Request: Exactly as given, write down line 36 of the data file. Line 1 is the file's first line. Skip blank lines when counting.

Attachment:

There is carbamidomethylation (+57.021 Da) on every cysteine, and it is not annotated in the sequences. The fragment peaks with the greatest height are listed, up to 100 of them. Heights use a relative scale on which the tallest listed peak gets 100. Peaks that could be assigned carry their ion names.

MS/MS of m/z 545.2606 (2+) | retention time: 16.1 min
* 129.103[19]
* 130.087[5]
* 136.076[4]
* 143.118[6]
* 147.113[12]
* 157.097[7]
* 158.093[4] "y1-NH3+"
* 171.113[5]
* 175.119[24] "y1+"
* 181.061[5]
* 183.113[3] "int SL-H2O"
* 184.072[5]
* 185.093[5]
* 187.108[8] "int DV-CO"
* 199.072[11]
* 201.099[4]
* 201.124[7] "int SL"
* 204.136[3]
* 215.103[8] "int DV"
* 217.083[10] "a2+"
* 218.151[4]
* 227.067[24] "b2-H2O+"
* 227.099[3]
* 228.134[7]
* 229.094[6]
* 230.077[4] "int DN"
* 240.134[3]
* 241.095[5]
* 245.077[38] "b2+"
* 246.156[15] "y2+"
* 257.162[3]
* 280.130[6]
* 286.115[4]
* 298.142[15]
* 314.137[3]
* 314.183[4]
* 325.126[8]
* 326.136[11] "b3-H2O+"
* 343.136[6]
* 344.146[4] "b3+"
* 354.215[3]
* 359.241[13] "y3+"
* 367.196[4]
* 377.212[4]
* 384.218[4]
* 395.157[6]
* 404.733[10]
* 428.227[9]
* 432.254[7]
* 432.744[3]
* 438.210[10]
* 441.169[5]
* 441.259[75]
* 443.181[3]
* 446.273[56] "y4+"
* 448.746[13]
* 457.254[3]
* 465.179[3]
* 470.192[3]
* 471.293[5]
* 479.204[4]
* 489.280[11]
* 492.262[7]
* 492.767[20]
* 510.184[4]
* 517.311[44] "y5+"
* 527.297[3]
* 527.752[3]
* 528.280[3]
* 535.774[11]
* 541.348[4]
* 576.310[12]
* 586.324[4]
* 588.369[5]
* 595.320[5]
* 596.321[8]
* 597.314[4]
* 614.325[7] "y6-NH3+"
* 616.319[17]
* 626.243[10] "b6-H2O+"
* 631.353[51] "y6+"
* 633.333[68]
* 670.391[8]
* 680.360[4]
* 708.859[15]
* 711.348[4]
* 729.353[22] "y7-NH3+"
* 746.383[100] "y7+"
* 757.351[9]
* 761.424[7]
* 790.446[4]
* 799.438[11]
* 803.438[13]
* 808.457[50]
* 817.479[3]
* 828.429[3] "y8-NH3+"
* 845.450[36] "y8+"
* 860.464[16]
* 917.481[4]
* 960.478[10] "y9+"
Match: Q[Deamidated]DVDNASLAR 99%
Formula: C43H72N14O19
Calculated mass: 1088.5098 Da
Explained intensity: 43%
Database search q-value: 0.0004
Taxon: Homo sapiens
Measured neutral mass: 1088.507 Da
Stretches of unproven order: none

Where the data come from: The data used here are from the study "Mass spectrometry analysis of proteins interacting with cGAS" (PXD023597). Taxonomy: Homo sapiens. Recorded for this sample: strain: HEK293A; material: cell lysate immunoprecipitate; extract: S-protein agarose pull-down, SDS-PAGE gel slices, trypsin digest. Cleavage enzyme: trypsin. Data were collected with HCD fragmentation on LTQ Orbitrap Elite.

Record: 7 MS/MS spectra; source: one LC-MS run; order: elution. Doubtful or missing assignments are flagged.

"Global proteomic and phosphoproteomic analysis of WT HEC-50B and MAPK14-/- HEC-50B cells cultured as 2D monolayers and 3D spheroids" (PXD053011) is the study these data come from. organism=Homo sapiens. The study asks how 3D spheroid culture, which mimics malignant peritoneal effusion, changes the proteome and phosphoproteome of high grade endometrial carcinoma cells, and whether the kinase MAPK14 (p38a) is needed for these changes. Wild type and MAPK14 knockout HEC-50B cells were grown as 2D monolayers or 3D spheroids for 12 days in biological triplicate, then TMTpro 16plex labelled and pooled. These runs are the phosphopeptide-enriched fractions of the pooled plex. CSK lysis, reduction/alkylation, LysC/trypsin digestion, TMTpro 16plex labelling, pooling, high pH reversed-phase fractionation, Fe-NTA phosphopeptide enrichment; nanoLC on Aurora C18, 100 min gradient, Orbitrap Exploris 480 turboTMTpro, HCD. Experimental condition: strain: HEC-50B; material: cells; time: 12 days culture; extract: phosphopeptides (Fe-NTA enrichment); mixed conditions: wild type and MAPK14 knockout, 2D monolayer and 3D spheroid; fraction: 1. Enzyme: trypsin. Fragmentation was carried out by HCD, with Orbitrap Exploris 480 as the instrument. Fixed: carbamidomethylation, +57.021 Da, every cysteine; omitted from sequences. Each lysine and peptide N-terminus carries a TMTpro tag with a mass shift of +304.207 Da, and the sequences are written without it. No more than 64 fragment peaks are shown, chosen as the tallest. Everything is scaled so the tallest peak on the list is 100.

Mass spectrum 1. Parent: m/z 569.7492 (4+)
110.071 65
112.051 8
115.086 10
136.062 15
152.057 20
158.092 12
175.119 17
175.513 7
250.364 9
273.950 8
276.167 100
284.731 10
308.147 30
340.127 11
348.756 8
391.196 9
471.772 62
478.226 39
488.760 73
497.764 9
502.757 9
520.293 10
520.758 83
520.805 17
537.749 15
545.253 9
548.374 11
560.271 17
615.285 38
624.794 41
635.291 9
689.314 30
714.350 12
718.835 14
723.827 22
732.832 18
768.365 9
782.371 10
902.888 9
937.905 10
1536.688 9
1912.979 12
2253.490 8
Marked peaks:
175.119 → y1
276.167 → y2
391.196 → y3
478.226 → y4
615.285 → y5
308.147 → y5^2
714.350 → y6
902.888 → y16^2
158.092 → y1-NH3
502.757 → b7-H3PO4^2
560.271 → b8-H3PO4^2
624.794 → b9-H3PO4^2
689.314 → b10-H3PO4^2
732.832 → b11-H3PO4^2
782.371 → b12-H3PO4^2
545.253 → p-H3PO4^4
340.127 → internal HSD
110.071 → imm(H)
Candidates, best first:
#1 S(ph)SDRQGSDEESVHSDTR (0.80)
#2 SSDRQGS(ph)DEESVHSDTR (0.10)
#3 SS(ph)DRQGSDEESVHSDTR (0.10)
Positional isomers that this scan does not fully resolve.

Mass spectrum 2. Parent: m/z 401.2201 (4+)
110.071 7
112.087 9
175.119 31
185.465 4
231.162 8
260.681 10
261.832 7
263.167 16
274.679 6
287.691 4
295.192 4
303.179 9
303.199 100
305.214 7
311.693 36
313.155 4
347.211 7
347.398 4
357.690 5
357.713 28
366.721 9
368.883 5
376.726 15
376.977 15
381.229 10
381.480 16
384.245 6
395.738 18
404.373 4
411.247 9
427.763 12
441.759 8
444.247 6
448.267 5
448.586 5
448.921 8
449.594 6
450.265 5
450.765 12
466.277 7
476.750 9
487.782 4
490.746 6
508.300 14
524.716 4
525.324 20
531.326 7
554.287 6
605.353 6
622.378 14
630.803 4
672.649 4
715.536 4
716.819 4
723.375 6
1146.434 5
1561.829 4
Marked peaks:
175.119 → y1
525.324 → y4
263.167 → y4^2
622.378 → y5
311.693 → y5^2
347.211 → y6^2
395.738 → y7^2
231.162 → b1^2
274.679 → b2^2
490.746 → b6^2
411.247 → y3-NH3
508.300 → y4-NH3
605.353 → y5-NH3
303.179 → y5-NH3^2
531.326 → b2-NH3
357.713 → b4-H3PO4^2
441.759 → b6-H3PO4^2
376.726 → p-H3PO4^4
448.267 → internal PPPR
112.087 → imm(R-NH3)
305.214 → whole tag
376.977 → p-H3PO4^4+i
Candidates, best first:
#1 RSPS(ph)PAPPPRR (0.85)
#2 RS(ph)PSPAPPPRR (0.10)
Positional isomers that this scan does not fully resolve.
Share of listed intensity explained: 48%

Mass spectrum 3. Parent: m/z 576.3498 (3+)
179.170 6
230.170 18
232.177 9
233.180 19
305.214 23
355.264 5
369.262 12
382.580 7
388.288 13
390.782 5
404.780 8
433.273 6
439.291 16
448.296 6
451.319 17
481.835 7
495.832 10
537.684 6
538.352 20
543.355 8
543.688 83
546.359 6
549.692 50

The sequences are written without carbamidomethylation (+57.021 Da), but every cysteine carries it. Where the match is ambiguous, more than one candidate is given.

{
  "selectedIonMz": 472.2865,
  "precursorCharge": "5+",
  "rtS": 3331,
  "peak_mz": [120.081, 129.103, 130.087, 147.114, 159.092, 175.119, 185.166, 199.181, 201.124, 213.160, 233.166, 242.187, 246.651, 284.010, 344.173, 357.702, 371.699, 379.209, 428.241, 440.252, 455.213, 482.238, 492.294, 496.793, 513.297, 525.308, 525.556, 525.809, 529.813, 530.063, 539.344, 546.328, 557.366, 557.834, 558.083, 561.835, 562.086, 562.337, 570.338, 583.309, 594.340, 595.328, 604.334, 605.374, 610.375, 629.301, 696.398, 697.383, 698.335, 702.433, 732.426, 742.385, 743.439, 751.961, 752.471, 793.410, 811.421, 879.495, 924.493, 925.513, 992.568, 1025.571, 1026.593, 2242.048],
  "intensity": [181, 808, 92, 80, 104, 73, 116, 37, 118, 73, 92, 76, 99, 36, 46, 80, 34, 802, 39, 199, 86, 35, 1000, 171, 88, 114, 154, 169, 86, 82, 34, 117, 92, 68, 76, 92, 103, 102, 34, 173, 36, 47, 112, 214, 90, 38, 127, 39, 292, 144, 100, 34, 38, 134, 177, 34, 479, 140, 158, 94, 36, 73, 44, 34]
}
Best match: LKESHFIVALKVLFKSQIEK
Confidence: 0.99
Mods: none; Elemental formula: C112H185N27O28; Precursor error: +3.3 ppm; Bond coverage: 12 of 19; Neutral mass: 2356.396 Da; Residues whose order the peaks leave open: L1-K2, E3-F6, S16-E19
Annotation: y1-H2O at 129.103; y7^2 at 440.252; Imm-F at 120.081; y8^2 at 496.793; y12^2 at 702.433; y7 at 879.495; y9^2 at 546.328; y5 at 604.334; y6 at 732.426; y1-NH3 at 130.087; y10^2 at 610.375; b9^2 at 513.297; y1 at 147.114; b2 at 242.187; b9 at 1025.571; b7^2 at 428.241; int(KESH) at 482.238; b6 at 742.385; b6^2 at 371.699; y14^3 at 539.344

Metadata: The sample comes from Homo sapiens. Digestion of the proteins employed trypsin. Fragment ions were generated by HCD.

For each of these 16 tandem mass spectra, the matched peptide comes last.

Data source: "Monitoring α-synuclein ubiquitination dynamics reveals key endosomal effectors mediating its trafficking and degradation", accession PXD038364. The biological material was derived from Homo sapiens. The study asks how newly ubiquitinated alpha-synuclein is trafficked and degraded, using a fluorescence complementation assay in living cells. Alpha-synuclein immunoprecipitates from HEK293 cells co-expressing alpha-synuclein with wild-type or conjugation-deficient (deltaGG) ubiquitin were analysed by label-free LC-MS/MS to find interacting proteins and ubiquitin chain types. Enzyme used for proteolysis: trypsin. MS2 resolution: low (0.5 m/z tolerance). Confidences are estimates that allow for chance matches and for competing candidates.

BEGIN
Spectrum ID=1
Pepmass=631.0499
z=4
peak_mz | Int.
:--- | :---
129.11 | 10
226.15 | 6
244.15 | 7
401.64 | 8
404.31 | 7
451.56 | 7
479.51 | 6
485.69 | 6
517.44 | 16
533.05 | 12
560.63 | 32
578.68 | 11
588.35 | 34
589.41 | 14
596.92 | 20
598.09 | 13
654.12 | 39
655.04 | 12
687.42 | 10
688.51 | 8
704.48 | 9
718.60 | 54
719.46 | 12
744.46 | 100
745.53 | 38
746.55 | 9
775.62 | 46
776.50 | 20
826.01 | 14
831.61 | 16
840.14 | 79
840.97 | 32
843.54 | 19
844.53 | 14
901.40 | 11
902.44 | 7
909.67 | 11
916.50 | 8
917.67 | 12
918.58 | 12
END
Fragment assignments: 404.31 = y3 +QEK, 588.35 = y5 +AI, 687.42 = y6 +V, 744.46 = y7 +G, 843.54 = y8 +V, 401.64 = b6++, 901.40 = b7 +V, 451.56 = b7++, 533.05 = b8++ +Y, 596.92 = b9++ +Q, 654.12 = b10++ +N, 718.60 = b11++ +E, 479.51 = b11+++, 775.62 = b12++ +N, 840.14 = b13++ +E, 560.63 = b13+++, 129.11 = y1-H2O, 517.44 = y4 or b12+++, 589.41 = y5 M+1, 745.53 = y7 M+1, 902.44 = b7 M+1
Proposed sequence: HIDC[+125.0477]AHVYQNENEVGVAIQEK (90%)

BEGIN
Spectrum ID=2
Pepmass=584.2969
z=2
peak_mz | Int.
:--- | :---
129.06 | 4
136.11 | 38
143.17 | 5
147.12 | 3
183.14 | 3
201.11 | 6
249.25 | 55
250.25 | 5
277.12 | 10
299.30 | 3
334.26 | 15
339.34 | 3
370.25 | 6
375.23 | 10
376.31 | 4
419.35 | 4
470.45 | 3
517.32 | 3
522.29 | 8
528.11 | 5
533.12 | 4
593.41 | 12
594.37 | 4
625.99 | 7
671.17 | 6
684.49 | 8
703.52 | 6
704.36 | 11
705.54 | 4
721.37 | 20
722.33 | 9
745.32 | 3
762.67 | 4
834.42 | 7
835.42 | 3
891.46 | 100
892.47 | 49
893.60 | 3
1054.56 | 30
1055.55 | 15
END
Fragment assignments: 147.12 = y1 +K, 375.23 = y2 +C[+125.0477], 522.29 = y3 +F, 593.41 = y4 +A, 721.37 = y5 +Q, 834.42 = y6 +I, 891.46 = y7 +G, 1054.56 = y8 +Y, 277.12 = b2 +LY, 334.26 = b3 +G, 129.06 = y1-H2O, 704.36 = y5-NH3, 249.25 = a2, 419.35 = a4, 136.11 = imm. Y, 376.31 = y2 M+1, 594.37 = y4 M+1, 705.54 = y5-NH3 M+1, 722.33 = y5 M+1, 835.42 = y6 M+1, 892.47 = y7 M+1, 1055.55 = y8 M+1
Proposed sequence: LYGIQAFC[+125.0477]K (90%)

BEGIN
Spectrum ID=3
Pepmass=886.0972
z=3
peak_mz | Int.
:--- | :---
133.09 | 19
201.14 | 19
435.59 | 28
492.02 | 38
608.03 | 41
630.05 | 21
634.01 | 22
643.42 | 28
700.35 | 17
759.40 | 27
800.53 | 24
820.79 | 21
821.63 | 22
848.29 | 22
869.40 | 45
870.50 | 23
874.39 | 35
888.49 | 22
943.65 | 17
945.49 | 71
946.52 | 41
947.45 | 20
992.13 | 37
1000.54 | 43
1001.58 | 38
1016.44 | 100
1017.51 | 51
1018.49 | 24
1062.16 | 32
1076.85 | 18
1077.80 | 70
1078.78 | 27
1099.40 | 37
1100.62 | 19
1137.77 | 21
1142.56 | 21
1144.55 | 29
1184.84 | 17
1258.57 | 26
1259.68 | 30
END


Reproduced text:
* 298.142[15]